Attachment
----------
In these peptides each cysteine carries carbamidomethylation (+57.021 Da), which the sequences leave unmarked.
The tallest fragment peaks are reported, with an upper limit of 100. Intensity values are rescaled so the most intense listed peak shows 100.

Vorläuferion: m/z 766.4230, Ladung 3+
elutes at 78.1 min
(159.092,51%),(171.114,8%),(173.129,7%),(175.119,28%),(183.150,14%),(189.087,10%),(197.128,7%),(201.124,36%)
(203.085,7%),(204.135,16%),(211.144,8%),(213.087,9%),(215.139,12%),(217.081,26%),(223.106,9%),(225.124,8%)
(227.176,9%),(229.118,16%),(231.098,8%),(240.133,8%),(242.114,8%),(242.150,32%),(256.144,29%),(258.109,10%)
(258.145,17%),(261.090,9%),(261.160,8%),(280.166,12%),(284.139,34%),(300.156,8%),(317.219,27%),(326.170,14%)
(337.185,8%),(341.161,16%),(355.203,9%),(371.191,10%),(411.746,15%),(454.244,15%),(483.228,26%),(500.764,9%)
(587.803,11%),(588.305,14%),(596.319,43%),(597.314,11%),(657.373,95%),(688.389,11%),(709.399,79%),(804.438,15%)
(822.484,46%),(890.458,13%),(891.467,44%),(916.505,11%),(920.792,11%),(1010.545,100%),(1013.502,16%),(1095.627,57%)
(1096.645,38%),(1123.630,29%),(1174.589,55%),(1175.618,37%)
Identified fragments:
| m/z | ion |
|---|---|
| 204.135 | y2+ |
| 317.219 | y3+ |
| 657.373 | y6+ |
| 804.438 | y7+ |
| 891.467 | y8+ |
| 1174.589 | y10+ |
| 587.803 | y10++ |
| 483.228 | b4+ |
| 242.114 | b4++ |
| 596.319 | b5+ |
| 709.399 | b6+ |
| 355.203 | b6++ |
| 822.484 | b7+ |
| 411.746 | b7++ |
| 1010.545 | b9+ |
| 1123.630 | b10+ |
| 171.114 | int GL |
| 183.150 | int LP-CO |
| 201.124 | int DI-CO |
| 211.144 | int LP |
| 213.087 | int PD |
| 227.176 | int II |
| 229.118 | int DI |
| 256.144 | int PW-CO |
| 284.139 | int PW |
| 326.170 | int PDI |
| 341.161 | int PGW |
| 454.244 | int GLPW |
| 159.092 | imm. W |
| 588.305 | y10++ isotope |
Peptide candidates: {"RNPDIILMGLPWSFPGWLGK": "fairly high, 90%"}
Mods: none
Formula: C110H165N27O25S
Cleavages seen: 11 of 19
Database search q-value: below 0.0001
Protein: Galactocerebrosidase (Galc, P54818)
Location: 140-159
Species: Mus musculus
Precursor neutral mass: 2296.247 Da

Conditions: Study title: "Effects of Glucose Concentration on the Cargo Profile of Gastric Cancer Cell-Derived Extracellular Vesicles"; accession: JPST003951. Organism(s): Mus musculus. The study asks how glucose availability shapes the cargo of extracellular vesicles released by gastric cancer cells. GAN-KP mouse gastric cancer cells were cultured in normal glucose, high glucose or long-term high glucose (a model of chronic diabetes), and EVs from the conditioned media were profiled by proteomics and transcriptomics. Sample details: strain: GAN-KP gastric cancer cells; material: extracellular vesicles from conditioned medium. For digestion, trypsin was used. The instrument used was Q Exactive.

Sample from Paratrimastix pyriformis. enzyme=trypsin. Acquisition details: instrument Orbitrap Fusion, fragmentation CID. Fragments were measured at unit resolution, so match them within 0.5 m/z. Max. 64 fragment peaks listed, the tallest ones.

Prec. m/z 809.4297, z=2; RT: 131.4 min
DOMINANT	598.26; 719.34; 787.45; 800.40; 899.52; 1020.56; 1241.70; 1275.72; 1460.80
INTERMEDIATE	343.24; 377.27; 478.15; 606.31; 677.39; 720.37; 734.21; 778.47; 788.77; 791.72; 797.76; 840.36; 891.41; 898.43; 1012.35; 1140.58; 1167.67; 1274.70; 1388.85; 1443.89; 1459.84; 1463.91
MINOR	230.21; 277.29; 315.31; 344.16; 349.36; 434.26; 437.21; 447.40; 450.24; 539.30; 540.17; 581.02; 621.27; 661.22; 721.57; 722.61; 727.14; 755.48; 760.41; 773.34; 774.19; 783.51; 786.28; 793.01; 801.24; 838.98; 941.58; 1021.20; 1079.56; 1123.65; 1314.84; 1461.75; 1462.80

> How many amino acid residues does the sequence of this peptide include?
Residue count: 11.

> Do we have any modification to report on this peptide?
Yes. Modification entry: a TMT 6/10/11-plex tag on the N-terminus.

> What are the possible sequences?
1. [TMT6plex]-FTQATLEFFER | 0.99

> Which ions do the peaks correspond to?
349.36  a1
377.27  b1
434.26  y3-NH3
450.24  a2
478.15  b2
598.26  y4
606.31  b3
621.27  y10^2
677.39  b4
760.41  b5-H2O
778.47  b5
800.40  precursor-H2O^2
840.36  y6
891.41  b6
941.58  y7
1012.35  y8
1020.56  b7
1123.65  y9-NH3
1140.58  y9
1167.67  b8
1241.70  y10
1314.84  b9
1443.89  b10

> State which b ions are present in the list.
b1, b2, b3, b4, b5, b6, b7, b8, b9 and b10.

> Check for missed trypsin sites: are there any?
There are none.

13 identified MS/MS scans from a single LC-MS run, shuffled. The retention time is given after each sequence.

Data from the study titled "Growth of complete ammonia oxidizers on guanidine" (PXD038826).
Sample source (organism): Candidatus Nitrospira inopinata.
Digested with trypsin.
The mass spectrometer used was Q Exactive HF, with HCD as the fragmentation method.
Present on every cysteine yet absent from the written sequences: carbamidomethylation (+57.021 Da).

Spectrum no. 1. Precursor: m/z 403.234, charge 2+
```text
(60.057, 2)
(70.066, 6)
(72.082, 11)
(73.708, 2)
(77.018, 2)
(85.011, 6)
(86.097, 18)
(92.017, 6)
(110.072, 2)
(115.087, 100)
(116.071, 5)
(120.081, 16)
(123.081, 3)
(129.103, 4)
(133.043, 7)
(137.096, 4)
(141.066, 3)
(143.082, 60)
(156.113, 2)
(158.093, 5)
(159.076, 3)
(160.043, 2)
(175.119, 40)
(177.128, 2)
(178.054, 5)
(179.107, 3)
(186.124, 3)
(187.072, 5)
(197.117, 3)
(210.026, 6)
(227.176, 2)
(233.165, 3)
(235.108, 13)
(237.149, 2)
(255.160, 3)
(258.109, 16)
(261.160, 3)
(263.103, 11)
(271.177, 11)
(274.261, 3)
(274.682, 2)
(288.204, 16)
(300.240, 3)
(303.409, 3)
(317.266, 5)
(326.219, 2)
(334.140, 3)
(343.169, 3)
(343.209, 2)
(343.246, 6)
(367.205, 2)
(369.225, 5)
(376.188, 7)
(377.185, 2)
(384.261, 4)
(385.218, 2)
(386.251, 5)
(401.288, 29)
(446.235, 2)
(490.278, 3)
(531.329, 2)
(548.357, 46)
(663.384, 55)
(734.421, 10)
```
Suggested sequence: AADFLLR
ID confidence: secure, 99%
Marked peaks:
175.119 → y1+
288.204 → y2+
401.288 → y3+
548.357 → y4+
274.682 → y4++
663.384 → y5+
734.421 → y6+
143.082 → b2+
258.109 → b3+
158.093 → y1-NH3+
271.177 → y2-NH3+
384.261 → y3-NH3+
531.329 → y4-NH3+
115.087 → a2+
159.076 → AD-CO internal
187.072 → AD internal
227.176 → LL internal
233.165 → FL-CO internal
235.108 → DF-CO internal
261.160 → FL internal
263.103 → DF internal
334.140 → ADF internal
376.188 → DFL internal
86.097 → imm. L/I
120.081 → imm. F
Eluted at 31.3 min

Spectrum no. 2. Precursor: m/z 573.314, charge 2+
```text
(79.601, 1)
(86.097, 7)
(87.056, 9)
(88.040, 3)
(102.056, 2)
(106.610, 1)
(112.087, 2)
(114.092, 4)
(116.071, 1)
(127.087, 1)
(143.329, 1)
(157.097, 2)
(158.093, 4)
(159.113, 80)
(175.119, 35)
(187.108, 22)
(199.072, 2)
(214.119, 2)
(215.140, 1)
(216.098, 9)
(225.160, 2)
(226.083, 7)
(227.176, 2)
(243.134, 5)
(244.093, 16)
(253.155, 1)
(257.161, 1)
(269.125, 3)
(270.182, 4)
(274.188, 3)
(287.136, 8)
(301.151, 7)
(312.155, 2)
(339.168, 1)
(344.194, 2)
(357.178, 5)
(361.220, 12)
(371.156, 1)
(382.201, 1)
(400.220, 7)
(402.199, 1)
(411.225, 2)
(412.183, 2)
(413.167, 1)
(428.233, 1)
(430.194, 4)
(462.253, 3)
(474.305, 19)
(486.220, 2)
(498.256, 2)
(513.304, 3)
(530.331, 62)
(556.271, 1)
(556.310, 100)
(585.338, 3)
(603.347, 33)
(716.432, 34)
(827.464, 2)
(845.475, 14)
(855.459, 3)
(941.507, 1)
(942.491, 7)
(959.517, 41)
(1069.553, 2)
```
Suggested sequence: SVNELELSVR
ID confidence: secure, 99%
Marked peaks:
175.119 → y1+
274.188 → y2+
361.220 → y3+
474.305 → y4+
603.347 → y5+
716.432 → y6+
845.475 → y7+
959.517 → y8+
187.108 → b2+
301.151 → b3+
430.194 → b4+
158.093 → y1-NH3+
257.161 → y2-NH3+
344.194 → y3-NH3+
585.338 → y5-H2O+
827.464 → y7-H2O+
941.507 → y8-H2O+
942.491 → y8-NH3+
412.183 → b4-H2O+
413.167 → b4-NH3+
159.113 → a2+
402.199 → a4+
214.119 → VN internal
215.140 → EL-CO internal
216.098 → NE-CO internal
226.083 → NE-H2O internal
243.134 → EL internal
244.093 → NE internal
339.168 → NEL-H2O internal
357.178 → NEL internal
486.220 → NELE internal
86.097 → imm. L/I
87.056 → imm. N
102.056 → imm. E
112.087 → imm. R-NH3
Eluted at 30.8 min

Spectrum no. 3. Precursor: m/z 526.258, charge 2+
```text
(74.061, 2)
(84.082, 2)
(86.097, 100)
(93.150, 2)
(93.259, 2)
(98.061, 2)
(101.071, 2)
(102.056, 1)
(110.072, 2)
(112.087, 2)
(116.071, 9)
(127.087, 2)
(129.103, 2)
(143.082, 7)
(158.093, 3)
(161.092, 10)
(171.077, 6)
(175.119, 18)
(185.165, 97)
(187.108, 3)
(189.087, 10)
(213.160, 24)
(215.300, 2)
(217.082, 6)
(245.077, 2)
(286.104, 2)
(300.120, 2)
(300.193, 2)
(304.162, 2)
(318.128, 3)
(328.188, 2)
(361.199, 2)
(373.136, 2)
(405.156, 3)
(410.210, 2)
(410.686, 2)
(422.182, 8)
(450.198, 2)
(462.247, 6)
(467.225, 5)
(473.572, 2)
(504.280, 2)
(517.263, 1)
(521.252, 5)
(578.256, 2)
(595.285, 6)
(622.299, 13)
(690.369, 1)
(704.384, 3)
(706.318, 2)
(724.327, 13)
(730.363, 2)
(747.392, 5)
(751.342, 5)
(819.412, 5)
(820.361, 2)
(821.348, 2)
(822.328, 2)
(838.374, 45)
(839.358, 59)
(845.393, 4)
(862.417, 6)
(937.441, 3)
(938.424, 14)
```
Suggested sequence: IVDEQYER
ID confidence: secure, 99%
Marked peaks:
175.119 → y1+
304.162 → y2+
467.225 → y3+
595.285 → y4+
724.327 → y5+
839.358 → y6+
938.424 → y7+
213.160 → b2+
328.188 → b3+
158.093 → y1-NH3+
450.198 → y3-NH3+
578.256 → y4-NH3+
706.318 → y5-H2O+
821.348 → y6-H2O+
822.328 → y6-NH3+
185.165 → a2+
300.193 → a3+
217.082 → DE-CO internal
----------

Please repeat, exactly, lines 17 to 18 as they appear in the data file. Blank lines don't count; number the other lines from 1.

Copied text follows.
| 317.219 | y3+ |
| 657.373 | y6+ |